You must give a key for the new lock and a copy of the family violence or personal safety notice or order to the landlord or agent, but they are not allowed to give the respondent a key for the new lock as long as the notice or order is current.
If you need help to pay for the locks to be changed, you may be able to apply to the Victims of Crime Assistance Tribunal (VOCAT) for urgent financial assistance. For more information call the Victims of Crime Helpline on 1800 819 817 (Freecall). Your local Community Legal Centre may also be able to assist with intervention orders and VOCAT, and The Orange Door can connect you to services for legal and financial support.
There are laws that control how real estate agents are allowed to use your personal information. If you have any complaints about the way that your personal information is being used, contact the Australian Information Commissioner on 1300 363 992 or make a written complaint to Consumer Affairs Victoria or the Real Estate Institute of Victoria.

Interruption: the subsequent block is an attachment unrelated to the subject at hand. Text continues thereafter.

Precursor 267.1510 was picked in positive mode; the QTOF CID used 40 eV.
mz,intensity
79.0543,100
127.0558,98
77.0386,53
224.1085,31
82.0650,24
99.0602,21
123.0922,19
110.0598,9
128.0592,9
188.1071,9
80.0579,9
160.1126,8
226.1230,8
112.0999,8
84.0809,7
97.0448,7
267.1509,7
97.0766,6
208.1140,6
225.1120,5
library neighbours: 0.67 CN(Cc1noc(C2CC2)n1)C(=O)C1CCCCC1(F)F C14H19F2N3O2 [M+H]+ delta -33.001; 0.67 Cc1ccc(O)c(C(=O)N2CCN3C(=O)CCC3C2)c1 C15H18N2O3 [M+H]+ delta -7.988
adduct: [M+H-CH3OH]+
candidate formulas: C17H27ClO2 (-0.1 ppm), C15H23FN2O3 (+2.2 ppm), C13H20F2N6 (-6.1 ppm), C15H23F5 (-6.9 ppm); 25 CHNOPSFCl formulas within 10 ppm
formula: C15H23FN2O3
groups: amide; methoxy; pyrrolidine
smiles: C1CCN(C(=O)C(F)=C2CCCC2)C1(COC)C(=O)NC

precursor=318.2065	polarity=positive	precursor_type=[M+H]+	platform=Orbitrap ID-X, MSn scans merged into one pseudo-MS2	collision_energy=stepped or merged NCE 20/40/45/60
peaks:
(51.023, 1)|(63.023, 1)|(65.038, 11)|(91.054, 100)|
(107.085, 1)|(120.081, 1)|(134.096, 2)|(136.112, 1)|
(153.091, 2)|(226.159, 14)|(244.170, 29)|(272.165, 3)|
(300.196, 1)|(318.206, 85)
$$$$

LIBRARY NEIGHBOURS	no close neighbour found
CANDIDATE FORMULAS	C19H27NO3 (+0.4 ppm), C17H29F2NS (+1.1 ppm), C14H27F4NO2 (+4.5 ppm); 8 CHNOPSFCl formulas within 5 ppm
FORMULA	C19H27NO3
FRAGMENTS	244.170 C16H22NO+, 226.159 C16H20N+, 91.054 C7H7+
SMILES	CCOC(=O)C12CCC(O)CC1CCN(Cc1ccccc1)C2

The information on this page relates to existing periodic tenancy agreements and short fixed-term tenancy agreements (for fixed term periods of less than 5 years). The information is current as of the date of publication, but may be subject to change with future amendments to the laws relating to rental properties. If you are unsure what laws apply to you, you should seek legal advice.
Residential Tenancies Act 1997 (AustLII website)
section 67 – quiet enjoyment
section 70 – locks
section 70A – locks for properties subject to intervention orders/notices
section 71 – applying to VCAT to change locks without consent
section 85 – entry of rented premises
section 86 – grounds for entry
section 87 – manner of entry
section 88 – what must be in notice of entry?
section 89 – duty to allow entry if requirements met
section 90 – applying to VCAT for compensation if damage is caused during entry
section 91 – applying to VCAT for a restraining order
section 91A – offence to enter premises without meeting requirements